After closing to international travel in the spring, Bonaire resumed flights to and from Europe on July 1, followed by flights to and from Curacao on Oct. 26, according to the U.S. Consulate General in Curacao. (There has been no announcement about when direct flights to and from the U.S. will resume.) As of Nov. 6, Bonaire had reported 135 confirmed cases of Covid-19.

The housing market “did slow down for a little while, but we continued to have Dutch visitors through the summer, and they were buying,” Mr. Bartikoski said. “And we have 3-D tours online, so we’ve had Americans buying over the internet. We really haven’t seen a dip in prices.”

While resale homes run about $111 to $139 a square foot, not including the land, new construction can run to $130 a square foot or more, he said. There are luxury villas on the island priced between $1 million and $10 million, he said, along with many more reasonably priced options.

“You can find a nice two-bedroom, two-bath oceanfront condo for between $400,000 and $550,000,” he said. “Non-oceanfront condos start around $250,000 and go up.”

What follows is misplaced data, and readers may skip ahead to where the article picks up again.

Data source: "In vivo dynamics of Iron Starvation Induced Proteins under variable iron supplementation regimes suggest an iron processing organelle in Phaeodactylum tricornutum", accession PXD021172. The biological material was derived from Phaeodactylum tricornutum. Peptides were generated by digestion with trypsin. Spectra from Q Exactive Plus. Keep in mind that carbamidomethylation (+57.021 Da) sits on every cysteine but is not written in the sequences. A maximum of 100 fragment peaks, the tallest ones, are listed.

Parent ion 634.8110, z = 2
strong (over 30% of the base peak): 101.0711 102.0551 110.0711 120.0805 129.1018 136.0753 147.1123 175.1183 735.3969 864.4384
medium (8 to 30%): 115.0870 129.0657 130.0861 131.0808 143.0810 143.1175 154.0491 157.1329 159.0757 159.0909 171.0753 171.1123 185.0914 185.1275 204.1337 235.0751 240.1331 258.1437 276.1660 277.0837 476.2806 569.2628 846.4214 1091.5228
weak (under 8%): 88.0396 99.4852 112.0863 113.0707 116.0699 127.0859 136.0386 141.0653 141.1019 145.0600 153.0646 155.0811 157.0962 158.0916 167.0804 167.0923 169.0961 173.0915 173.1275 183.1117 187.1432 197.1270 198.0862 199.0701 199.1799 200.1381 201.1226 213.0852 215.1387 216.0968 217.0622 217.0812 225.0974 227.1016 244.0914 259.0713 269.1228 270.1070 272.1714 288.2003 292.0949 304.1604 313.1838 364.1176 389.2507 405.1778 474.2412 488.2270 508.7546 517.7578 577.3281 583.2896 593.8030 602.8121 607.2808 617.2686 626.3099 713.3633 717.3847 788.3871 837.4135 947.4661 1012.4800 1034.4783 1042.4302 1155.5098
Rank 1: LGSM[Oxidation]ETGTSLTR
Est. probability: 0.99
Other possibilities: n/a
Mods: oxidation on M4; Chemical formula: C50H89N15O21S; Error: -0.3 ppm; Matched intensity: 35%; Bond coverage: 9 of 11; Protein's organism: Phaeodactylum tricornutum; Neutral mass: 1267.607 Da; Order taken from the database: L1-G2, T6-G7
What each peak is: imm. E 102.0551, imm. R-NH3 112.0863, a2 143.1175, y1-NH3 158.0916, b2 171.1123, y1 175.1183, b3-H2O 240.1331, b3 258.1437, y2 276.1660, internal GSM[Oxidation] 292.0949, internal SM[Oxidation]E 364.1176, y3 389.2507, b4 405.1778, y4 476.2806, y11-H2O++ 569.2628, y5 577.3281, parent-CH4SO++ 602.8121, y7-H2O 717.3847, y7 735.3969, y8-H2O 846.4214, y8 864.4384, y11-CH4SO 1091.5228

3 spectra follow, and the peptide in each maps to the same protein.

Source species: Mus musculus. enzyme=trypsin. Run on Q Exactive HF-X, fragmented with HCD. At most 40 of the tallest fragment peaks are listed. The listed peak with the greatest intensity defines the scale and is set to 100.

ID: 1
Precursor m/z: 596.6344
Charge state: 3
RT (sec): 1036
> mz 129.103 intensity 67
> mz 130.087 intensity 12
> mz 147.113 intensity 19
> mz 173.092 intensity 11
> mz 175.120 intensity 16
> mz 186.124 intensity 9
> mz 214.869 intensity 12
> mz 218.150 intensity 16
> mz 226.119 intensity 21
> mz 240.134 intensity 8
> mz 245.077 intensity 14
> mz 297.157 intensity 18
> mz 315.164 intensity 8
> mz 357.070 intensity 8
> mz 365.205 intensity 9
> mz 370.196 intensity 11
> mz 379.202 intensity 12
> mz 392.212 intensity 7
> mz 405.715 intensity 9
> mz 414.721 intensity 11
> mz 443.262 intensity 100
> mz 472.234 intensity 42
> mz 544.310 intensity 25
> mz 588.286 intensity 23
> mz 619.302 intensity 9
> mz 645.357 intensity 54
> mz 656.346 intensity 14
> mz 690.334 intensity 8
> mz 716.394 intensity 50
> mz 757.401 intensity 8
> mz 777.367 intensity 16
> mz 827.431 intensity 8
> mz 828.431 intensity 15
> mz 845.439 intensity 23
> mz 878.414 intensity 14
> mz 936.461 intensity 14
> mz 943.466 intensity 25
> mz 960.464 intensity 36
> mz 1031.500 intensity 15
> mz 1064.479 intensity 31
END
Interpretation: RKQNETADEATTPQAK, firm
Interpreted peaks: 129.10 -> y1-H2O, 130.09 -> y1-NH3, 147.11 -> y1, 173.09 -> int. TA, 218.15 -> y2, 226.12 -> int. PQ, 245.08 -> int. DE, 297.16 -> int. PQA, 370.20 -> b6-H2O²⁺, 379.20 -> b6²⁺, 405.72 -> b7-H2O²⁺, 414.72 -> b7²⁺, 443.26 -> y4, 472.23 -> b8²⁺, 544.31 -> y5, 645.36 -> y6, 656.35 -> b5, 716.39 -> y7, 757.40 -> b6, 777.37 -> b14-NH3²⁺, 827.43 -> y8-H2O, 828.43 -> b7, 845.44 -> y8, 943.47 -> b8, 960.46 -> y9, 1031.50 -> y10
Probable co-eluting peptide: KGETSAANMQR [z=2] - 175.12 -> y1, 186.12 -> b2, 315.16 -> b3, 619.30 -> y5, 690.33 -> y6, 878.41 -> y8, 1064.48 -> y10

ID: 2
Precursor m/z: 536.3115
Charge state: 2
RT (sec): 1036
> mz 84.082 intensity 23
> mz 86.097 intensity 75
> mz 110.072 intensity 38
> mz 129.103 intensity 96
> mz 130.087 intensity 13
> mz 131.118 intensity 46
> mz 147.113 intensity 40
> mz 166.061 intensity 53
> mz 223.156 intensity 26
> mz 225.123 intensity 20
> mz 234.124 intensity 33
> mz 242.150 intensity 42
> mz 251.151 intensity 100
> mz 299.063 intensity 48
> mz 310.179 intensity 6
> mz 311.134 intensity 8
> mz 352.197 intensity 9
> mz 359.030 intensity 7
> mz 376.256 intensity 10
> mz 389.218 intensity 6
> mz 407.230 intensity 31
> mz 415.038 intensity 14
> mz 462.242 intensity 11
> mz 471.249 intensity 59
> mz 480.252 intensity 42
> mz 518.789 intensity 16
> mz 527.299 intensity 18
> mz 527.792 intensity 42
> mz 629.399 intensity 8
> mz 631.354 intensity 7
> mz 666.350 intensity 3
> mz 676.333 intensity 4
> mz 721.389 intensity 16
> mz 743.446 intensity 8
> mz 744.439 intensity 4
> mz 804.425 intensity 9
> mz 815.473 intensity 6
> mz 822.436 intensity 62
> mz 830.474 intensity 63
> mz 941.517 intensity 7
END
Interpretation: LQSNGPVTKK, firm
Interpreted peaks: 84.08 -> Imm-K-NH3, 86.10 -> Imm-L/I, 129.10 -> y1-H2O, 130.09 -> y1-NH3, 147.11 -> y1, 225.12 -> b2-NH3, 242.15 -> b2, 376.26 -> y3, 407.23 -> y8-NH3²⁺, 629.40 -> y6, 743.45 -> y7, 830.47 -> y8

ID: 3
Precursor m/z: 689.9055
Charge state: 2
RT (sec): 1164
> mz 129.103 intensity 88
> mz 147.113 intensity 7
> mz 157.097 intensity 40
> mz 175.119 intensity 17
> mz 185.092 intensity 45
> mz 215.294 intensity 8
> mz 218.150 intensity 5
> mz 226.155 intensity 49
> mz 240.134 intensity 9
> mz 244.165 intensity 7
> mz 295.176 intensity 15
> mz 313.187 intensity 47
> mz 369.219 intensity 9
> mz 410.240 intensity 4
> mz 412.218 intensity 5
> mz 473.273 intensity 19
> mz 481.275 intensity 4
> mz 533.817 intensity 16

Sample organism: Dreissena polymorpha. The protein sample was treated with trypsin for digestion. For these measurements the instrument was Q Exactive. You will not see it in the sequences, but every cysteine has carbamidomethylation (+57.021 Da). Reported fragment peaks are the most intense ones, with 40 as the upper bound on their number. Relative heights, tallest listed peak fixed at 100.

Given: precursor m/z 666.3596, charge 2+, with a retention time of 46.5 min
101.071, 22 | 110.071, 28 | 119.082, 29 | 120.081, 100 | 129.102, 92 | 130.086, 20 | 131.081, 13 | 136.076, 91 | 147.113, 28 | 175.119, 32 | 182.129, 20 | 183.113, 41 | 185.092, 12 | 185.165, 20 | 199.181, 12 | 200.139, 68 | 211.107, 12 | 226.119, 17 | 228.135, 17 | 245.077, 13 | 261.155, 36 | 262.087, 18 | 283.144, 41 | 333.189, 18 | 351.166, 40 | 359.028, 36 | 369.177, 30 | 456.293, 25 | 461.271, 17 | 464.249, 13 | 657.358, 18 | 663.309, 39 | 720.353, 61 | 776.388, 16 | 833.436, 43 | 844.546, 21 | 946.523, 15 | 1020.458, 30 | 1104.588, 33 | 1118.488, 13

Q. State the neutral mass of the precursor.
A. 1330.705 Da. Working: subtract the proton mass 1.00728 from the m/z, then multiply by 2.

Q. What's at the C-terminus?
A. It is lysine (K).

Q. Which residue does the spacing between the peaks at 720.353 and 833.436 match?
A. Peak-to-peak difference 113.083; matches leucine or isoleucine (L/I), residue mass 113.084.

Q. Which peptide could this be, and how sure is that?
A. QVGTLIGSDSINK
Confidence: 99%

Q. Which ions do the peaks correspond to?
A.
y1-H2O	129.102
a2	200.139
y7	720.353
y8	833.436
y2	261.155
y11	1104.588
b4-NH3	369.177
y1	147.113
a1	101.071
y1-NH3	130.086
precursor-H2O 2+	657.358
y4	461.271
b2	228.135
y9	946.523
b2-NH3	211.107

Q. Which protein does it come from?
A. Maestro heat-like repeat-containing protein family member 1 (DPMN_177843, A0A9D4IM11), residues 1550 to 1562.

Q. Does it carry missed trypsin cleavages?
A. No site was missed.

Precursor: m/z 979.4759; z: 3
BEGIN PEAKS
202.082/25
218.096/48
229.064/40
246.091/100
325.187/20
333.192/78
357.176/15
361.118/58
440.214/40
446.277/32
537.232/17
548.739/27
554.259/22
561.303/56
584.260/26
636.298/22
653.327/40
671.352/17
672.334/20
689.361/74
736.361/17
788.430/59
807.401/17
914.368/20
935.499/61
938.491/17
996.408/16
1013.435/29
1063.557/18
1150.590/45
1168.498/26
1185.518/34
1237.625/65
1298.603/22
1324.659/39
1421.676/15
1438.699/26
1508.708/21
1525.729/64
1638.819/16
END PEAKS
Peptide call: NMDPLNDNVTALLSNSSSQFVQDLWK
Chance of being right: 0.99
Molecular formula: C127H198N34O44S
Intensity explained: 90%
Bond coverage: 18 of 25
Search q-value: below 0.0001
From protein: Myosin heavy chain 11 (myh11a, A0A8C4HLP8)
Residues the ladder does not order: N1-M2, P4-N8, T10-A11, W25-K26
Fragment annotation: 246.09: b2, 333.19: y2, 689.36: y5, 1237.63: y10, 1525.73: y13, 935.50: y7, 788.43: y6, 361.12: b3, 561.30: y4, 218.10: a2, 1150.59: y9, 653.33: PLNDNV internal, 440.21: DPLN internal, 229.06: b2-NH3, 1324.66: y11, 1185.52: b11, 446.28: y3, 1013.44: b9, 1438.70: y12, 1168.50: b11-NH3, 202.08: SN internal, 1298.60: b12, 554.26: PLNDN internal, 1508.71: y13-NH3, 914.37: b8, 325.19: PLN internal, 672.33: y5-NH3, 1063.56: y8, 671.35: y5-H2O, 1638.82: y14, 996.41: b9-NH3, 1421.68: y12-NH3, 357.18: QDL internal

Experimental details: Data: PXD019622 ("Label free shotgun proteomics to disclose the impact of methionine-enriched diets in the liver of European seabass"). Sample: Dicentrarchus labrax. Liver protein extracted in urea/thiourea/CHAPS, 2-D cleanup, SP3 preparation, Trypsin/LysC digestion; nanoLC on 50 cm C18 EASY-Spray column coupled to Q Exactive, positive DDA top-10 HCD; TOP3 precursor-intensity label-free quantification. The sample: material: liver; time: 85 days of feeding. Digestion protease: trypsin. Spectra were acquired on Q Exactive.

According to Statistics Netherlands, about 60 percent of Bonaire’s residents were born on the former Netherlands Antilles and Aruba, and 80 percent are Dutch nationals.

Scuba divers, snorkelers and other watersport enthusiasts are drawn to Bonaire, which has a national marine park and dozens of easy-entry shore dive sites. Its free health care and stable economy tend to lure middle-aged home buyers heading into retirement, Mr. Bartikoski said.

“Our buyers on Bonaire are about 50 percent North American and 50 percent from Europe,” he said.

Mr. Groenman said that while buyers from the Netherlands, Canada and the U.S. predominate, the housing market is diverse and includes buyers from Germany, Russia, China and South America.

There are no restrictions on foreign home buyers in Bonaire, and no license or permit is required to purchase property, brokers said.

All transactions are handled by notaries, which basically serve as “an escrow company, a title insurance company and a lawyer combined,” Mr. Groenman said, adding that buyers pay a transfer tax of 5 percent on most homes, and 8 percent on new development.

There is an additional 2 to 3 percent for notary fees, land registry and other expenses, brokers said. For new development, those fees are often included in the home’s purchase price, Mr. Groenman said.

Mortgages are available to foreign home buyers with a typical minimum down payment of 40 percent, and interest rates that average between 5 to 6 percent currently, Mr. Bartikoski said.

  • Bonaire national parks: stinapabonaire.org